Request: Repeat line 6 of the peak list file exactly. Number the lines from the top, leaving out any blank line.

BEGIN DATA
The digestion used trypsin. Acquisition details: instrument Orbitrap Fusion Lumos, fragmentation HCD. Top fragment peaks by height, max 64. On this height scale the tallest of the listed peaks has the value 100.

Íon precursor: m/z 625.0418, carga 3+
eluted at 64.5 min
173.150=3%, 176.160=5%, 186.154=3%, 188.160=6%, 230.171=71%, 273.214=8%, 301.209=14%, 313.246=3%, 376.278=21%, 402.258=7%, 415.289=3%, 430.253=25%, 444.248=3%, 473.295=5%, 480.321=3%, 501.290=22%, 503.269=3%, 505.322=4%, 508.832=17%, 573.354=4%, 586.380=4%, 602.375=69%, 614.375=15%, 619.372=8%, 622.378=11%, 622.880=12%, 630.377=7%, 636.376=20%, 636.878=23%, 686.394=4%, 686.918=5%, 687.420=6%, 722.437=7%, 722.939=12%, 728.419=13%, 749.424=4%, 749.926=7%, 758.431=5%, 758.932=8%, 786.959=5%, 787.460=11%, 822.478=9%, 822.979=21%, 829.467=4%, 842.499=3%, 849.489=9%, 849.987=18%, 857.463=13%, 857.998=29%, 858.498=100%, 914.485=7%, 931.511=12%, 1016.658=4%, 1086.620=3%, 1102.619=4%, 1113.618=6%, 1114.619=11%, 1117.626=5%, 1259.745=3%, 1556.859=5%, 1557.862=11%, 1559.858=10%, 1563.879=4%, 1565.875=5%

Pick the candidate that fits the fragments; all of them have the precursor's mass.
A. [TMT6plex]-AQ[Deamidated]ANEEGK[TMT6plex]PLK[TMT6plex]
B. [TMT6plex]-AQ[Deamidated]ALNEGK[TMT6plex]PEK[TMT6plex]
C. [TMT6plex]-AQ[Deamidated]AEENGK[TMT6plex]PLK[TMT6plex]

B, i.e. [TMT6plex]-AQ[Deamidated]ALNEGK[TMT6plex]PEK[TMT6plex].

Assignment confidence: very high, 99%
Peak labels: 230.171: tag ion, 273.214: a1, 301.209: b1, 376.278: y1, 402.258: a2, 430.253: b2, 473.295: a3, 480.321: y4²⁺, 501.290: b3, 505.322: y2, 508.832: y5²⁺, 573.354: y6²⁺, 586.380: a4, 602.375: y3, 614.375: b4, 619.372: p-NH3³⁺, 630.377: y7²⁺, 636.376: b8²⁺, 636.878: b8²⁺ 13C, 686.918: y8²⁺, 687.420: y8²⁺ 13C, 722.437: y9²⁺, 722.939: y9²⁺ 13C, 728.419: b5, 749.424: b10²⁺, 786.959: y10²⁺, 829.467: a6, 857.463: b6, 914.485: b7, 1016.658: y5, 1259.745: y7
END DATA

A. [TMT6plex]-AQ[Deamidated]ANEEGK[TMT6plex]PLK[TMT6plex]